Simple Scalloped End Table

DIY Scalloped Side Table Tutorial - Rogue Engineer 1

Sometime last year I had stopped into a cute little furniture store in Northern Michigan and fell in love with a coffee table that had a cute scalloped edge apron. One day I will be making that coffee table, but for now I had some scrap wood lying around and came up with this simple little scalloped edge end table. Enjoy!

For sneak peeks of our upcoming projects be sure to follow me on Facebook and Instagram. Also, follow me on Pinterest to get tons of projects plans from all around the web!

Materials

Disclosure: The links provided in the “materials” and “required tools” sections are affiliate links. If you would like to support our site and help keep our content free come find out more about how we can make money with no extra cost to you.

How to build a scalloped edge end table

Step 1: Cut Wood

Using a miter saw make the following cuts.

  • Qty 4: 1×6’s at 22″
  • Qty 4: 2×2’s at 23″
  • Qty 4: 1×4’s at 17 1/2″

Step 2: Cut Scalloped Edge

For this step I simply used a paint top to create my scalloped edge, however since I have a super fancy pants husband he made things easy for y’all and you can just print out the template below (print 4). If you made your life easier by using the template you can use spray adhesive and stick the template directly to the 1×4 and being cutting out the scalloped pattern. I used a jig saw to cut out the scalloped pattern on all 4 of 17 1/2″ 1X4’s.

Download Template

DIY Scalloped Side Table 6

DIY Scalloped Side Table 7

DIY Scalloped Side Table | Step 1

Step 3: Drill Pocket Holes

Using a Kreg Jig, drill pocket in the 1X6 boards as follows:

PocketHole

Also, drill 2 pocket holes on each end of your scalloped 1×4’s along with 2 along the top edge that will be used to attach the base to the top.

Step 4: Assemble Top and Frame

Assemble the top of the table with 1-1/4″ pocket hole screws. Set this aside and we will attach the top to the base in the next step. Now to assemble the base, attach the scalloped 1×4 to the 2×2 leaving 1/4″ from the front of the 2×2.

DIY Scalloped Side Table | Step 2

DIY Scalloped Side Table | Step 3

DIY Scalloped Side Table 1

Step 5: Attach Top to Base

Place the base onto the top, leaving 3/4″ space from the edge of top. Attach using 1-1/4″ pocket hole screws.

DIY Scalloped Side Table 2

DIY Scalloped Side Table 3

Step 6: Sand and Finish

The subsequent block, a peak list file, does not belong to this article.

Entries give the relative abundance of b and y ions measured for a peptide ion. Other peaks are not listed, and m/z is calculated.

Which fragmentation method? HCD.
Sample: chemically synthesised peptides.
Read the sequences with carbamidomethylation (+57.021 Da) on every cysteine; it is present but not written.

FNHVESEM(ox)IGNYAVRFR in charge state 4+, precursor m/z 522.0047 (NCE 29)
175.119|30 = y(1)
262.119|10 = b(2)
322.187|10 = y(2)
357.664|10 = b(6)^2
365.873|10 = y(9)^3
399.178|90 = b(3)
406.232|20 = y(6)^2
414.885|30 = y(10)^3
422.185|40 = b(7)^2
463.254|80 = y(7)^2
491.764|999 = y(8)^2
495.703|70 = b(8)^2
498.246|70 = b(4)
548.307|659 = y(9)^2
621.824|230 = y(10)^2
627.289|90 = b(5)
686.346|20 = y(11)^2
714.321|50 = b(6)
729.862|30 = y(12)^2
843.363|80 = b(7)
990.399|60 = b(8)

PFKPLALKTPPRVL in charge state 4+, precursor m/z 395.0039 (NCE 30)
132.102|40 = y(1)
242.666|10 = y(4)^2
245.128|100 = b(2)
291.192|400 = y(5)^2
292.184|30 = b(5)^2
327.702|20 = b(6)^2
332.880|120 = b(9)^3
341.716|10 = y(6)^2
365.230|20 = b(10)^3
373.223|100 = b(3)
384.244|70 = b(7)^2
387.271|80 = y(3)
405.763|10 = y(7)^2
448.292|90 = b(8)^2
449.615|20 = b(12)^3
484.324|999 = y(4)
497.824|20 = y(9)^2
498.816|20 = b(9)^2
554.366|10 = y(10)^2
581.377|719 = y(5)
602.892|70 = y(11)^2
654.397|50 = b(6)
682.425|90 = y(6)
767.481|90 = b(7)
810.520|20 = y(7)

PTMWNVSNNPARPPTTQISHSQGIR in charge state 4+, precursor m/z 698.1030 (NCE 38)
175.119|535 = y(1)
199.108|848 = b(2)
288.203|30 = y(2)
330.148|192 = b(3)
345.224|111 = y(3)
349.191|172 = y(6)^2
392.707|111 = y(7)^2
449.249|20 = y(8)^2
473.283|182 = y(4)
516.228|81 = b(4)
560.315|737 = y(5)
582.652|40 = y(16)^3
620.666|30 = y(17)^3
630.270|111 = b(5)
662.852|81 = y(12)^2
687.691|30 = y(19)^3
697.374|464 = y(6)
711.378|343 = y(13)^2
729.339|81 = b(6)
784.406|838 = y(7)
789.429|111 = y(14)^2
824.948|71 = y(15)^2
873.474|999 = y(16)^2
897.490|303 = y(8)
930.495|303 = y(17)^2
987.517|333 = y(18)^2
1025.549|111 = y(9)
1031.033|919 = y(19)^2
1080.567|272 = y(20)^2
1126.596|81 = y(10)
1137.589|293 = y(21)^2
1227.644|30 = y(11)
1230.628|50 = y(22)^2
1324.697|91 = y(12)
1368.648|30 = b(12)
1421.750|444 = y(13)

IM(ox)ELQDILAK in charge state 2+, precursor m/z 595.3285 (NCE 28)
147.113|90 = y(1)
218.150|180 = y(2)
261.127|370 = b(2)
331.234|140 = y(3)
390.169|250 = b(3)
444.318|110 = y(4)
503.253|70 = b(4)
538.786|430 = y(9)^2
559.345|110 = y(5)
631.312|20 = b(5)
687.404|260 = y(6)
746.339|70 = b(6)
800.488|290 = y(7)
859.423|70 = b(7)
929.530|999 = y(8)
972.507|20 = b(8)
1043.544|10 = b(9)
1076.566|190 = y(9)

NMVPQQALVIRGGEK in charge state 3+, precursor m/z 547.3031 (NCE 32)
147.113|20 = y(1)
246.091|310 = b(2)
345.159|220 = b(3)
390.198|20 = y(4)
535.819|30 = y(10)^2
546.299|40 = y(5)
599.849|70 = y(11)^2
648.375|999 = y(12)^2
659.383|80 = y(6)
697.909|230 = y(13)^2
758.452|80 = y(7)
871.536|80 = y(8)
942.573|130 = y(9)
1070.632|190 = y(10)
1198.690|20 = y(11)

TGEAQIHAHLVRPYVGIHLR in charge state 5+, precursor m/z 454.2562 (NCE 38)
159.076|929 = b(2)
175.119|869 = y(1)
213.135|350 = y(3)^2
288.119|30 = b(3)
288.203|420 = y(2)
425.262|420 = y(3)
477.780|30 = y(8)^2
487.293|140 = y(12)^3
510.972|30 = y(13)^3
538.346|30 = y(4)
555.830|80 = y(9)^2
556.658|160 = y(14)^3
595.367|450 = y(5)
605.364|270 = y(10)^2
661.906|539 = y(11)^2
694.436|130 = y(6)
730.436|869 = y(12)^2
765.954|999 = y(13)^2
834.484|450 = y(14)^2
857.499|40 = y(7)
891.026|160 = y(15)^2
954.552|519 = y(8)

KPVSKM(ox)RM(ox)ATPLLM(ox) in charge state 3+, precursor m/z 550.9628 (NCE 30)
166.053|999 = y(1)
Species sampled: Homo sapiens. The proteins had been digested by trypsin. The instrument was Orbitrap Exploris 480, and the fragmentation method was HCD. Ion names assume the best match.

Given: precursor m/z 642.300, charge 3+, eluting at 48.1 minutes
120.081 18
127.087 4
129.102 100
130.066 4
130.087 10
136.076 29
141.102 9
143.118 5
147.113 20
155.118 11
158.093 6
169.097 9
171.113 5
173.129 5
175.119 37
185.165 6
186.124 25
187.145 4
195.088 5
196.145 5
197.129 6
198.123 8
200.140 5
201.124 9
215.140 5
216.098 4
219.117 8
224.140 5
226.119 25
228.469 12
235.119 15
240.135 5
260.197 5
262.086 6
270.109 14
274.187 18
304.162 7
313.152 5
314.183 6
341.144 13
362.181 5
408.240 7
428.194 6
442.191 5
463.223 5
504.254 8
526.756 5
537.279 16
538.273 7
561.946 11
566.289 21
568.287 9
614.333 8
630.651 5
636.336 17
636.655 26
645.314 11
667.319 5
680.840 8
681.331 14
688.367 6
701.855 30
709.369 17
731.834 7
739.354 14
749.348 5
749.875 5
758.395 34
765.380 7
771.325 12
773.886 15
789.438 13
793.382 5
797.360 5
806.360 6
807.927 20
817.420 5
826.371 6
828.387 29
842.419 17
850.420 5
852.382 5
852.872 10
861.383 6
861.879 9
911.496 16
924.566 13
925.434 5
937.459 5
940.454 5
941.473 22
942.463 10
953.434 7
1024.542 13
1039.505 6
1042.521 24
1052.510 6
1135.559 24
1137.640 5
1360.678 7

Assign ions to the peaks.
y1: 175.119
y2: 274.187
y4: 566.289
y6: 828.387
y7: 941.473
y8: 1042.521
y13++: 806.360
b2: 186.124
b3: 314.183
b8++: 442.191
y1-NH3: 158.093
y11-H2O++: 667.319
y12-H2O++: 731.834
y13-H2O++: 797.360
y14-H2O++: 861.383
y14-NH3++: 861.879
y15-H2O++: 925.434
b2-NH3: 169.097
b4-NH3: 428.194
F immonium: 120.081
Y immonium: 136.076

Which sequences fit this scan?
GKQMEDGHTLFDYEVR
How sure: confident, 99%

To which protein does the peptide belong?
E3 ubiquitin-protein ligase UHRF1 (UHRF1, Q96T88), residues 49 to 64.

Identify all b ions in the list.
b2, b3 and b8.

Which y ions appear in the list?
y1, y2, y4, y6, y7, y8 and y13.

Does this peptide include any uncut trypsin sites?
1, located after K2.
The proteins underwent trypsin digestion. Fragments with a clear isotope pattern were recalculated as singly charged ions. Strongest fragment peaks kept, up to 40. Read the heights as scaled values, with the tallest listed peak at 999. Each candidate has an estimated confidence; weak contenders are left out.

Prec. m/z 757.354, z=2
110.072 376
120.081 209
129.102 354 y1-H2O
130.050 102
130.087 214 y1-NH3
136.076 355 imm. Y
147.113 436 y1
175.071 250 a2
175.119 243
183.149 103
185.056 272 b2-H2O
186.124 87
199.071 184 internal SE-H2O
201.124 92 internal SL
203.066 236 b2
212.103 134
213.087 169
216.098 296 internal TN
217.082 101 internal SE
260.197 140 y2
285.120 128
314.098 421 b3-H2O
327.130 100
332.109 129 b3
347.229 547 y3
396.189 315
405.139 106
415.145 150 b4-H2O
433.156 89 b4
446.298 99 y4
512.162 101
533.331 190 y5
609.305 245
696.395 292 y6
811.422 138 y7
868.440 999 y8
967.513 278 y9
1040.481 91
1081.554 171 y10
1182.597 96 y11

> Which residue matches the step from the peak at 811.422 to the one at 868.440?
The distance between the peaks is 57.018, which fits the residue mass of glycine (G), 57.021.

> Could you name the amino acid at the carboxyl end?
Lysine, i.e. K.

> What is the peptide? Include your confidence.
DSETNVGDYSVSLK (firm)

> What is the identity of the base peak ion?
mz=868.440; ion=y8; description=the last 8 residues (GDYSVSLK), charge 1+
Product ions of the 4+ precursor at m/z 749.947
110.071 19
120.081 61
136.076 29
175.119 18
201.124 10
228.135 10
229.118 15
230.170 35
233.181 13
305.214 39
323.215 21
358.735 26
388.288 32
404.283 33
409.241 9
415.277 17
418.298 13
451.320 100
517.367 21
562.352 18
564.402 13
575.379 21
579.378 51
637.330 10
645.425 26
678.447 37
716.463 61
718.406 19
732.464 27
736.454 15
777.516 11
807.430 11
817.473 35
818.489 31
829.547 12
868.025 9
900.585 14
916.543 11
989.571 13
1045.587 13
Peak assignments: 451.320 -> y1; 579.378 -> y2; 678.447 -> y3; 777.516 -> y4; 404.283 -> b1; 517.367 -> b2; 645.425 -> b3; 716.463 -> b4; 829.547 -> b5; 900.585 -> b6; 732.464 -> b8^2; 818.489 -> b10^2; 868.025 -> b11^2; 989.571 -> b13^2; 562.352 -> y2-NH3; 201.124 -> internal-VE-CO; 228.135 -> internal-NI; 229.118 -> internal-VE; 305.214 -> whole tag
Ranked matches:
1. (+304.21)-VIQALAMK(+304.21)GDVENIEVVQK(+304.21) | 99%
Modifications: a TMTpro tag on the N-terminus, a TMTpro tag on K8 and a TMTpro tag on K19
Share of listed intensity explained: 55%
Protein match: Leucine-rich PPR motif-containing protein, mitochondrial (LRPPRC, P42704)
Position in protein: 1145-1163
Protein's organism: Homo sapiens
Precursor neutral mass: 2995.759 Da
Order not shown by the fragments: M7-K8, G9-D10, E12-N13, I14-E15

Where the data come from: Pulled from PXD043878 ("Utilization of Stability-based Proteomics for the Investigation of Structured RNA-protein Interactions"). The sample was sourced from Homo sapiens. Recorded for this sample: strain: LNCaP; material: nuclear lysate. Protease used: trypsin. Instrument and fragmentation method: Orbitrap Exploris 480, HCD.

Sand table starting with 120 grit and finish with 220 grit paper.

DIY Scalloped Side Table 5

For the finish on this table I decided to use a distressed chippy finish. I started by applying stain to the edges and areas I wanted to distress. I used Rust-Oleum Carrington stain. Allow to dry.

DIY Scalloped Side Table 9

Rub Vaseline in the areas you want to easily distress. You can see more on how to distress with Vaseline here.

DIY Scalloped Side Table 10

I sprayed a coat of Rust-Oleum Chalked Paint in Aged Grey.

DIY Scalloped Side Table 15

Let the paint dry completely, and using a plastic scraper, rub off the areas where Vaseline was placed. It’s easy to tell where to scrap because the areas where Vaseline was placed will remain a darker color.

DIY Scalloped Side Table 16

DIY Scalloped Side Table | Outside1

DIY Scalloped Side Table | Outside

To finish I rubbed on a coat of Wood Paste Wax using a stain rag.

Signature - Jamie

Questions? Comments?

As always, if you have any questions don’t hesitate to comment below and especially don’t forget to post pictures of your finished products in the comments! ENJOY!

About The Author

Related Posts

  • I’ve got to try this Chalked Paint. I’ve seen several people use it and colors are so pretty. I haven’t noticed it in my local stores yet 🙁

    • My wife loves the Rust-Oluem chalked paint and its affordable. You can order it from Amazon if you can’t find it in your local Home Depot. There is also a tint base calked paint that you can get mixed in a variety of different colors.

  • Ce Ce

    You can make your own chalk paint, just google it! Easy-peasy! Ce Ce

    • We have made calk paint before using the plaster of paris, water, and paint. It worked out great.

  • Tim

    By attaching the top to the frame with pocket holes, will you have cracking issues due to expansion and contraction of the wood? I’ve never made a table, but I think I’ve heard something about that on YouTube.
    Thanks for a fun site!

    • I’ve made a few tables this way and so far so good. I haven’t run into any issue with the wood splitting or cracking over time. I even have a couple pieces that have been on my porch in humid GA without issues.

  • Jamison, thank you for the simple designs. As a beginner with this stuff, I was often overwhelmed with all of the other plans and steps that I found online. I recently made the small entry bench and used a piece of wood that washed up on the beach for the top. It sold for 89.00 dollars. Didn’t want to sell it, but feel like I could make another with no problems. Quick question. Do you have any ideas on how to replicate the finish on the table that’s in the the wayfare advertisement? It has a brown stain with green hues. Thank you.

    • That’s awesome Chandler! The more you built the less attached you’ll get because of that very reason. As far as the finish, I’m willing to take a stab at it. Could you share a photo of the ad you’re referring to?